Slow Down: Embracing The Everyday Moments of Motherhood, by Nichole Nordeman
[Note: This book was provided free of charge by BookLook/Thomas Nelson. All thoughts and opinions are my own.]
At first glance, this book is a gorgeous coffee-table quality book that seems tailor made for new mothers. The book’s front page makes it clear that this book is designed to be a gift from experienced mothers to less experienced ones, and throughout the book the text is interspersed with high quality photos of adorable children, sometimes with their mothers. At the end of chapters there are additional notes and comments by some of the author’s famous friends, including writers like Natalie Grant  and Jen Hatmaker, and fellow Christian contemporary musicians like Amy Grant. This is a book that seems constructed and designed to help mothers feel like a tribe and stick up for each other and avoid the conflicts and drama that seem to happen frequently between women. Obviously, as a male reader of this book I am likely somewhat unusual because this is not a book that seems written with any kind of male audience in mind. Although I am no stranger to sympathetically reading books written by women, about women, and for women , in this particular case I believe that the exclusive focus on women is a serious mistake.
In about two hundred quarto-sized pages, a length considerably padded by generous amounts of photos, the author writes fourteen short chapters about motherhood. She shares stories like that of her son coloring all of the keys on her piano black as she writes a new song, “Slow Down,” that serves as the bonus track of her new cd as well as the title of this book. She writes about surrendering to the storms of life, recognizing the folly of being rigid about foolish family traditions like having a particular mall Santa, being a part of a strong herd of mothers, accepting that a great deal of life is a matter of fixing things up, commenting that much about motherhood and its struggles has remained consistent through the generations, and that practice makes practice and not perfect. This is an author who seems content with her messy and imperfect motherhood and who seeks to encourage other mothers to be honest and open about their struggles and to avoid putting on a false front of perfection that leads them to be harsh and ungenerous to other women.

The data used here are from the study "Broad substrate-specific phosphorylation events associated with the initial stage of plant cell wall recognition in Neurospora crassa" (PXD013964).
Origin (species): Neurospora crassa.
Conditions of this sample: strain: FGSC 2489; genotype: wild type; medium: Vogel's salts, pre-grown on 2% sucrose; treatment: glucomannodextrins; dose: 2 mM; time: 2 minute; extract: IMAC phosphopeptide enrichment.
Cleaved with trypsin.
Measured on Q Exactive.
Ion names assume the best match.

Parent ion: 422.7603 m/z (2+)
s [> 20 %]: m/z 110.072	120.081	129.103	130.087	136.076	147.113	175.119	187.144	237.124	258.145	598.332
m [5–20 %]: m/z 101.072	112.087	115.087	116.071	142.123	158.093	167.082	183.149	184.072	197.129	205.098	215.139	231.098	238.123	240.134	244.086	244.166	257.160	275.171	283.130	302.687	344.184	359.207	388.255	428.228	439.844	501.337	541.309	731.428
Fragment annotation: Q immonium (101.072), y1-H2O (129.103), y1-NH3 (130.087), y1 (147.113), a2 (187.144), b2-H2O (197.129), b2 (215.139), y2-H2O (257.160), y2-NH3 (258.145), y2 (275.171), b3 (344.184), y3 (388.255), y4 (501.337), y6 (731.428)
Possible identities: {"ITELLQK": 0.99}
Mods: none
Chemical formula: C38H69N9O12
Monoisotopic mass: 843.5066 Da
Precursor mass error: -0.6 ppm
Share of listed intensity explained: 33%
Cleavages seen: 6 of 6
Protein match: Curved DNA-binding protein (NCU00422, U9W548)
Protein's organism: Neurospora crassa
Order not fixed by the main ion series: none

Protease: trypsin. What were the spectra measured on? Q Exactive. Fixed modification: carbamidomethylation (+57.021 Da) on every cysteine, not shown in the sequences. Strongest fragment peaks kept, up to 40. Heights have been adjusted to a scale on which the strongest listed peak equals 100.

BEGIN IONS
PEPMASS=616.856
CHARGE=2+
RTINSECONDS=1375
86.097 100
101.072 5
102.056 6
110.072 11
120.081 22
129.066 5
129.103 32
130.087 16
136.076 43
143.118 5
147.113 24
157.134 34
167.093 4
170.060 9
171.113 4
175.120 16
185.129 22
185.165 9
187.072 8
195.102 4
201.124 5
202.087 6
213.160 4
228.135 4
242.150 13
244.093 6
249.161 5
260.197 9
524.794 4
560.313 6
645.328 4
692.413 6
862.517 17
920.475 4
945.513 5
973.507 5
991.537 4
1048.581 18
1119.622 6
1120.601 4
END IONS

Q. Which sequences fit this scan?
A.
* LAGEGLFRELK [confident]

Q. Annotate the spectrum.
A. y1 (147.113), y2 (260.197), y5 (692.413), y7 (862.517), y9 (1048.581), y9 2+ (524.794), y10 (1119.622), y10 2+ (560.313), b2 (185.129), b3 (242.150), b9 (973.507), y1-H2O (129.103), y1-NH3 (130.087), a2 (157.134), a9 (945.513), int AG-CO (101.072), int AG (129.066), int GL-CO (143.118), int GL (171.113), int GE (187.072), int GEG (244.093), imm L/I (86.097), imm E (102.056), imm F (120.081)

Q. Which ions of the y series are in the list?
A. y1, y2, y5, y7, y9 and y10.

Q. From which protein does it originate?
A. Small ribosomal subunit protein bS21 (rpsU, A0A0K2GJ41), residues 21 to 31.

There is, however, a massive problem with all of this that may be obvious to you all. Motherhood is not the obvious companion of sisterhood, as this author writes often, but fatherhood, about which this author writes almost nothing. Indeed, the absence of fathers and fatherhood in this volume is a malign one that shows the author is still engaged in image management even while proclaiming her messiness as a mother. Once the author makes a comment about having put her music career on hiatus because her marriage was on life support and she felt it necessary to prove herself as a wife, and another time her mother comments about the author having survived the wreck of her marriage, but aside from these comments the author never comments on her ex-husband at all. The author’s failure to be candid and to support cooperation and harmony between husbands and wives, fathers and mothers, greatly undercuts the credibility of the author as someone who can speak as an authority on motherhood and a positive influence on other mothers. The lack of harmony between parents and within marriages is a far larger problem than the intratribal issues between women, and about this massively important issue the author says almost nothing. This book, therefore, does not help mothers because it fails to encourage women to be better wives in happier marriages, where motherhood has less pressure and more resources. All of the pretty pictures this book has cannot cover that shortcoming. Sometimes, as is the case with this book, what is not said is far more important than what is said.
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